…except when it mattered.
With a tip’o the hat to that rode-hard-put-away-wet cowboy crooner cum hippie, Willie Nelson, I’m:
“On the road again,
I just can’t wait to get on the road again . . .
Goin’ places that I’ve never been
Seein’ things I may never see again
And I can’t wait to get on the road again”
But this time to Canada for a family reunion with the Reist’s, a branch from my dad’s side of the clan. We’re going to spend a weekend together near Didsbury, a farming town of about 5,000 north of Calgary.
I’m traveling with my chronically peripatetic sister, Linda. In a rental car, we’ve front loaded the reunion by several days to first go down the east side of the Continent’s spine from the Calgary to Glacier National Park. Then turning west over the Divide and heading north through Banff and continuing to the iconic Fairmont Hotel on Lake Louise. Then crossing the Divide again for the reunion before taking in the last day of the “Greatest Outdoor Show on Earth,” the Calgary Stampede.
A comedy of errors. That wasn’t so funny.
But this little story comes with a sub-plot that, infuriatingly, just keeps on giving.
It began early in the morning when Linda flew in from her home in Albuquerque to DIA where we were scheduled, we thought, to catch a Frontier flight together to Calgary. But when she got to the gate she was told that the plane had already left. And that Frontier wouldn’t have another flight to Calgary for three days. Information that she immediately communicated to me while I was in my Uber to the airport. Talk about that sinking feeling.
“But,” she continued, “I might be able to get us on another airline that leaves this afternoon. But it’ll probably cost more.”
“Well, what choice do we have?” I replied. “We’ve got all the other arrangements made. I think we have to take it if you can get it. But I wonder what happened? I have it right here on my calendar that we should have had plenty of time to catch this flight.”
“Well, I’m not sure, but I think the travel agent messed up and didn’t send us the notice of the change.”
“Great. And, of course, it’s my travel agent. Well,” I sighed, “you better get the tickets. I’ll deal with the travel agent later.” And you can bet your bottom dollar that I will. ‘Cause those tickets, purchased at the last possible moment, cost so much that you couldn’t get me to confess how much even if you put thumb screws on each of my fingers. And toes.
But wait. There’s more!
When we got to the rental car desk in Calgary, the hits just kept coming. I’d forgotten my driving glasses-didn’t really need ’em to sit in the Uber on the way to the airport. And it didn’t seem quite fair to have my sister do all the driving.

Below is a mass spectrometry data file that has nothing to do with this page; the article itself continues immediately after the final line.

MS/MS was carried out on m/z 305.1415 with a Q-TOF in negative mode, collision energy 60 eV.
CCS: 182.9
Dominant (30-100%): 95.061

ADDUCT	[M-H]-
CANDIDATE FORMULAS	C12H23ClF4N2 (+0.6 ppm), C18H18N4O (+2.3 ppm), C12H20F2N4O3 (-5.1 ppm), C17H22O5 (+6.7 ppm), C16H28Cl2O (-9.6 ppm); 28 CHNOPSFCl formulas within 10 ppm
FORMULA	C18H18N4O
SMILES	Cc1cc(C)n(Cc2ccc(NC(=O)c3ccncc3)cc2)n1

Seriously abashed, I had to call my understandably resentful wife to have her ship them to the Lake Louise where I could take up the slack for the last few days of driving duty. And, at the time, it seemed like a good plan.
Until, that is, I got this text from my wife: “Took the glasses to the UPS store. $165.09 to have them shipped to Canada!”
“Oh, my Lord!” I exclaimed as I stared at the little letters on my phone. But my sister didn’t seem much surprised: “Lake Louise is remote. There aren’t any airports around there. I just hope they get there in time.”
But wait! There’s still more!
From Calgary, Linda drove us back across the U.S. border to Glacier National Park. There, we planned to spend a night and then take a ride in one of the famous open top “Red Bus Tours” that navigate the Going-to-the-Sun-Road to see the spectacular peaks, glaciers and wildlife. To make sure we were on track to be at the proper bus stop to answer the early morning “‘Board!” we scouted out the area after dinner at the rustic Lake McDonald Lodge where our table overlooked the lake and the rugged peaks beyond.
While on the road the next morning, we got engrossed in one of the several nourishing conversations that occurred during the trip. Since Linda moved away from home for college when I was a kid-and she never lived in Denver again-this was the most time we’ve spent together for decades. As she drove us down the winding two lane highway that followed a powerfully sinuous river coursing beneath pine clad slopes, we talked about war, peace, Christianity and my relatively recent conversion to near pacifism. So, rather than going just a few miles to the turnoff to catch our bus, we, completely absorbed, drove miles by it before she realized where we were. And so we missed the tour altogether!
Oh, well! All’s well that ends well.
Turned out, however, that it wasn’t altogether a bad thing. The drive back up across the Canadian border to our next layover in the tiny tourist burg of Radium Hot Springs on the west side of the Divide pretty much burned up the day even without our “going to the sun.” And even though the summer days that far north are anything but short.
True, the glasses fiasco continued to plague us for a few days; something, said the email from DHL, about getting a tiny pair of glasses across an international border. So Linda was at the helm for the rest of the drive. And I gave up and just told DHL to “return to sender.” Which they did. Has to be about the most expensive round trips that a pair of glasses has ever made.
But at least they were there to greet me when I finally made it home.